Researchers: Coriander oil is a safe and effective way to treat MRSA superbug infections

Food-borne diseases are a common public health concern, and with the prevalence of drug-resistant bacteria, or the so-called “superbugs,” the need for viable solutions is only growing bigger. But nature once again offers an effective solution in the form of coriander oil.

Coriander oil is known to be toxic to various strains of pathogenic bacteria. One study, published in the Journal of Medical Microbiology, investigated the bactericidal properties of coriander oil against invasive MRSA (methicillin-resistant S. aureus), which infect 80,000 people globally and kill over 11,000 people each year.

Researchers at the University of Beira Interior studied the effects of coriander oil on 12 disease-causing bacteria using flow cytometry and found that it effectively inhibited bacterial growth, most notably that of MRSA and E. coli. In fact, all tested strains showed reduced growth, and most were killed, by solutions containing 1.6 percent coriander oil or less. The findings of the study showed that coriander oil performed better on Gram-negative bacteria such as E. coli and salmonella.

The authors discovered that coriander oil works by damaging the membrane around the bacterial cell. This hinders the cell’s vital functions including respiration, which leads to cell death.

Moreover, the research team found that linalool, a terpenoid that gives coriander its distinct scent, is the main constituent of coriander oil’s antibacterial activity. However, they also found that interactions between the other components of coriander oil made it a more potent bactericidal substance.

Lead researcher Dr. Fernanda Domingues noted that using coriander oil in foods could help prevent bacterial contamination, and consequently avoid food-borne illnesses.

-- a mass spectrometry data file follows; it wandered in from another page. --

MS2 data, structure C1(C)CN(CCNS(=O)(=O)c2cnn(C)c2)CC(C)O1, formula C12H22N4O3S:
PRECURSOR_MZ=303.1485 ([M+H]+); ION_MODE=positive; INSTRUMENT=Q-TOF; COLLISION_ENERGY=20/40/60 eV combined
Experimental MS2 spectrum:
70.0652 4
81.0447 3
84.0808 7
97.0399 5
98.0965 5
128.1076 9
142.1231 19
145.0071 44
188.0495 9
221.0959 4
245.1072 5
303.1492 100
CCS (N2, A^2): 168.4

Other studies have investigated the effects of coriander in other forms. One study published in the International Journal of Food Nutrition and Safety focused on the inhibitory effect of water extract of coriander on E. coli and Bacillus subtilis.

Another study published in Critical Reviews in Food Science and Nutrition showed the antibacterial properties of coriander seed oil against both gram-positive and gram-negative bacteria – along with some yeasts and fungi.

Other research on coriander’s bactericidal qualities has used other forms, such as freeze-dried powder.

More on coriander

Coriander (Coriandrum sativum L.), also known as cilantro and Chinese parsley, is a herb widely used in Mediterranean, Asian, Indian and Mexican cuisines, lending its spicy flavor to dishes like chutneys, pickles, sauces, and salads. Its essential oil is widely used, and it can also be a food additive.

Coriander oil is produced from the seeds. It possesses strong antioxidant and anti-inflammatory qualities and has been noted for its numerous health benefits, including pain relief, easing cramps, relieving nausea, aiding digestion, and treating fungal infections. (Related: Natural remedies for lead poisoning: Cilantro, also known as coriander, naturally protects the liver and lowers lead concentration.)

Coriander has been a staple in traditional medicine for centuries. The seeds have even been used as a relaxant, exhibiting anxiety-easing and mood-elevating properties. The diluted essential oil has been used to treat topical skin infections.

Key facts about MRSA

MRSA is a form of bacterial infection. As its name suggests, it is resistant to numerous antibiotics, such as methicillin. Staphylococcus aureus is commonly found inside the nose and on human skin.

Staph bacteria are one of the most common causes of skin infections, and around one in three people carry staph in their nose, although usually without any illness.

On the other hand, two in 100 people carry MRSA, and most cases of invasive MRSA infections are contracted with healthcare settings. MRSA infections result in mild to life-threatening conditions, such as:

  • Endocarditis (heart valve infection)
  • Osteomyelitis (bone infection)
  • Pneumonia (lung infection)
  • Urinary tract infection (bladder infection)
  • Septicemia (blood poisoning)
  • Septic bursitis (small fluid-filled sacs under the skin)

Learn more about the antibacterial properties of coriander at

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